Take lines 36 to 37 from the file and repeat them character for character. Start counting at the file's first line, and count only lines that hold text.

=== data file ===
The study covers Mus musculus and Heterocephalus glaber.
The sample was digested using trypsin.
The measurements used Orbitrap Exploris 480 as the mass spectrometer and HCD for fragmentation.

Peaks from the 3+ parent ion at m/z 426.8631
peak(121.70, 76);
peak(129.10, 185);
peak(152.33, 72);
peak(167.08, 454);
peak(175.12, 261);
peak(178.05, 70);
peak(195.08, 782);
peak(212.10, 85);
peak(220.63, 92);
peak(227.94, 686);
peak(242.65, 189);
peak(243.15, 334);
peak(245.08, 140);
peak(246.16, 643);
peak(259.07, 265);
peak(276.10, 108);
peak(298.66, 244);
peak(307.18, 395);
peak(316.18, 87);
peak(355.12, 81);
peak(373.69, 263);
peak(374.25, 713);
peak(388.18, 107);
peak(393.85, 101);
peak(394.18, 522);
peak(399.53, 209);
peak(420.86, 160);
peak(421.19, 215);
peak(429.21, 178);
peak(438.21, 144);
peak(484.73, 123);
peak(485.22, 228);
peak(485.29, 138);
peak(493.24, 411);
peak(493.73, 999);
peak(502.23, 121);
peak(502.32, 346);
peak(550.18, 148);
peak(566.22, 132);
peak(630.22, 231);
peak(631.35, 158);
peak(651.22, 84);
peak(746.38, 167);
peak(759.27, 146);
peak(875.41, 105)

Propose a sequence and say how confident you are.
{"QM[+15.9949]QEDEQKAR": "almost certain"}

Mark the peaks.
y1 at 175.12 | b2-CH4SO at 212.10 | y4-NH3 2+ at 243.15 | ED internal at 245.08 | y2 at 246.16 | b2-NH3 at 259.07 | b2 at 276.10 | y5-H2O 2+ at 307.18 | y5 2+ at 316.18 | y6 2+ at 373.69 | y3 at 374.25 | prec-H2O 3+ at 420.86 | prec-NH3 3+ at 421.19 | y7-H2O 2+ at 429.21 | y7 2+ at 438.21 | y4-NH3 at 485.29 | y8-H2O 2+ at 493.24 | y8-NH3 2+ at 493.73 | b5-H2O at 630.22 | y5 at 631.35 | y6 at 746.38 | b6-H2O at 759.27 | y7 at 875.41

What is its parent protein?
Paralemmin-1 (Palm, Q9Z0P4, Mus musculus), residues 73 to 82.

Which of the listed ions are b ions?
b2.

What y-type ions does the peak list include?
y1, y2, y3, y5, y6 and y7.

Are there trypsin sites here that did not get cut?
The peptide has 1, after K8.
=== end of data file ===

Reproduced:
peak(485.22, 228);
peak(485.29, 138);